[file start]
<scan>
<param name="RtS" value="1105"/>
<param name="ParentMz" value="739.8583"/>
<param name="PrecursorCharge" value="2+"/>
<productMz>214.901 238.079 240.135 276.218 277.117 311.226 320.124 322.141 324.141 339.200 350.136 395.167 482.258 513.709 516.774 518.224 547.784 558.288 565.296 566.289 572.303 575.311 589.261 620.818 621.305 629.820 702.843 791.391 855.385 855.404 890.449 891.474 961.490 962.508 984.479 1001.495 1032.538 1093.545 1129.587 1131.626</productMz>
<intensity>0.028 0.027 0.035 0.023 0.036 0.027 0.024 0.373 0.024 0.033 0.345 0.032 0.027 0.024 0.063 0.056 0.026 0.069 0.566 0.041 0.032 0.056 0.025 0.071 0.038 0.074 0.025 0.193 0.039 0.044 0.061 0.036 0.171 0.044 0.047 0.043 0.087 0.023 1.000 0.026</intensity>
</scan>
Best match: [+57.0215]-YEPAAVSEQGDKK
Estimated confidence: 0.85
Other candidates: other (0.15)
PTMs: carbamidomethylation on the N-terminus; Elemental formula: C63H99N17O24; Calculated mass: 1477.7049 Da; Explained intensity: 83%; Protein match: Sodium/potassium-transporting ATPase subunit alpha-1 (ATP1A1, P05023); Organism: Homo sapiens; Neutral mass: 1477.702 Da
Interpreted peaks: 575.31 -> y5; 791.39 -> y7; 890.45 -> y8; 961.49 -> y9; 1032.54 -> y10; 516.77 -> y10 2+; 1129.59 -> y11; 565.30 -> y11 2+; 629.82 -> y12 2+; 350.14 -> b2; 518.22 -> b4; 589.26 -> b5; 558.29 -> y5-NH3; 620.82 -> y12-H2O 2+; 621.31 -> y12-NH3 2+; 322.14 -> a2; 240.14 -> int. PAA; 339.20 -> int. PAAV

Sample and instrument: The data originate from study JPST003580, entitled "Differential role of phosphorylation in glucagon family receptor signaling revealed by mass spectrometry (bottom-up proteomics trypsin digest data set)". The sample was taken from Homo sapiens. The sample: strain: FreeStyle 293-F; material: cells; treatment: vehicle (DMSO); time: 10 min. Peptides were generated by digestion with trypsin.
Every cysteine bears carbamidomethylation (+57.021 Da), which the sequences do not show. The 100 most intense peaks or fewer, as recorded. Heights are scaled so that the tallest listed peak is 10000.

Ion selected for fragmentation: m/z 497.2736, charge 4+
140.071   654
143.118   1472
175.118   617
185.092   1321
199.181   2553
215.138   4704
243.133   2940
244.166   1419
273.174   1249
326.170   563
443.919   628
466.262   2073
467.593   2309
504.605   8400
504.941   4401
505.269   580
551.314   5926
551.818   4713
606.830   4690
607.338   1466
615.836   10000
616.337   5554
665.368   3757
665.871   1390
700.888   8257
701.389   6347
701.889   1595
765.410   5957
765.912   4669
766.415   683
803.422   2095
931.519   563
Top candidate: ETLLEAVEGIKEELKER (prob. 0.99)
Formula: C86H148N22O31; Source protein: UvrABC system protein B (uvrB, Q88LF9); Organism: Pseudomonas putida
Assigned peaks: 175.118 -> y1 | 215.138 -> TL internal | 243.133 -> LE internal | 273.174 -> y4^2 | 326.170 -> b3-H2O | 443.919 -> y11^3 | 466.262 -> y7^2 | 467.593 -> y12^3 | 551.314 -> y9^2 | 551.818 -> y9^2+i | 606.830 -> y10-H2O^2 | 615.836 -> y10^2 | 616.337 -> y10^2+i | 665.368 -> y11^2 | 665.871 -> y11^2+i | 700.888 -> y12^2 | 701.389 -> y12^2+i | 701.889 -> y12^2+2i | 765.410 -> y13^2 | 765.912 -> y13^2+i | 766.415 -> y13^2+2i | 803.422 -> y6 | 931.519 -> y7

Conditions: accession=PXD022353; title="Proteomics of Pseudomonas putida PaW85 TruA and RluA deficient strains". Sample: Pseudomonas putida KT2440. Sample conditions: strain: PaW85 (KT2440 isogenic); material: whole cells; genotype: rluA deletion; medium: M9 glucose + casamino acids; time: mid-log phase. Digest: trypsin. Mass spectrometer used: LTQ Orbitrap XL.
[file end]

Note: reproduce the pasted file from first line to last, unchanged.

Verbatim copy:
<scan>
<param name="RtS" value="1105"/>
<param name="ParentMz" value="739.8583"/>
<param name="PrecursorCharge" value="2+"/>
<productMz>214.901 238.079 240.135 276.218 277.117 311.226 320.124 322.141 324.141 339.200 350.136 395.167 482.258 513.709 516.774 518.224 547.784 558.288 565.296 566.289 572.303 575.311 589.261 620.818 621.305 629.820 702.843 791.391 855.385 855.404 890.449 891.474 961.490 962.508 984.479 1001.495 1032.538 1093.545 1129.587 1131.626</productMz>
<intensity>0.028 0.027 0.035 0.023 0.036 0.027 0.024 0.373 0.024 0.033 0.345 0.032 0.027 0.024 0.063 0.056 0.026 0.069 0.566 0.041 0.032 0.056 0.025 0.071 0.038 0.074 0.025 0.193 0.039 0.044 0.061 0.036 0.171 0.044 0.047 0.043 0.087 0.023 1.000 0.026</intensity>
</scan>
Best match: [+57.0215]-YEPAAVSEQGDKK
Estimated confidence: 0.85
Other candidates: other (0.15)
PTMs: carbamidomethylation on the N-terminus; Elemental formula: C63H99N17O24; Calculated mass: 1477.7049 Da; Explained intensity: 83%; Protein match: Sodium/potassium-transporting ATPase subunit alpha-1 (ATP1A1, P05023); Organism: Homo sapiens; Neutral mass: 1477.702 Da
Interpreted peaks: 575.31 -> y5; 791.39 -> y7; 890.45 -> y8; 961.49 -> y9; 1032.54 -> y10; 516.77 -> y10 2+; 1129.59 -> y11; 565.30 -> y11 2+; 629.82 -> y12 2+; 350.14 -> b2; 518.22 -> b4; 589.26 -> b5; 558.29 -> y5-NH3; 620.82 -> y12-H2O 2+; 621.31 -> y12-NH3 2+; 322.14 -> a2; 240.14 -> int. PAA; 339.20 -> int. PAAV

Sample and instrument: The data originate from study JPST003580, entitled "Differential role of phosphorylation in glucagon family receptor signaling revealed by mass spectrometry (bottom-up proteomics trypsin digest data set)". The sample was taken from Homo sapiens. The sample: strain: FreeStyle 293-F; material: cells; treatment: vehicle (DMSO); time: 10 min. Peptides were generated by digestion with trypsin.
Every cysteine bears carbamidomethylation (+57.021 Da), which the sequences do not show. The 100 most intense peaks or fewer, as recorded. Heights are scaled so that the tallest listed peak is 10000.

Ion selected for fragmentation: m/z 497.2736, charge 4+
140.071   654
143.118   1472
175.118   617
185.092   1321
199.181   2553
215.138   4704
243.133   2940
244.166   1419
273.174   1249
326.170   563
443.919   628
466.262   2073
467.593   2309
504.605   8400
504.941   4401
505.269   580
551.314   5926
551.818   4713
606.830   4690
607.338   1466
615.836   10000
616.337   5554
665.368   3757
665.871   1390
700.888   8257
701.389   6347
701.889   1595
765.410   5957
765.912   4669
766.415   683
803.422   2095
931.519   563
Top candidate: ETLLEAVEGIKEELKER (prob. 0.99)
Formula: C86H148N22O31; Source protein: UvrABC system protein B (uvrB, Q88LF9); Organism: Pseudomonas putida
Assigned peaks: 175.118 -> y1 | 215.138 -> TL internal | 243.133 -> LE internal | 273.174 -> y4^2 | 326.170 -> b3-H2O | 443.919 -> y11^3 | 466.262 -> y7^2 | 467.593 -> y12^3 | 551.314 -> y9^2 | 551.818 -> y9^2+i | 606.830 -> y10-H2O^2 | 615.836 -> y10^2 | 616.337 -> y10^2+i | 665.368 -> y11^2 | 665.871 -> y11^2+i | 700.888 -> y12^2 | 701.389 -> y12^2+i | 701.889 -> y12^2+2i | 765.410 -> y13^2 | 765.912 -> y13^2+i | 766.415 -> y13^2+2i | 803.422 -> y6 | 931.519 -> y7

Conditions: accession=PXD022353; title="Proteomics of Pseudomonas putida PaW85 TruA and RluA deficient strains". Sample: Pseudomonas putida KT2440. Sample conditions: strain: PaW85 (KT2440 isogenic); material: whole cells; genotype: rluA deletion; medium: M9 glucose + casamino acids; time: mid-log phase. Digest: trypsin. Mass spectrometer used: LTQ Orbitrap XL.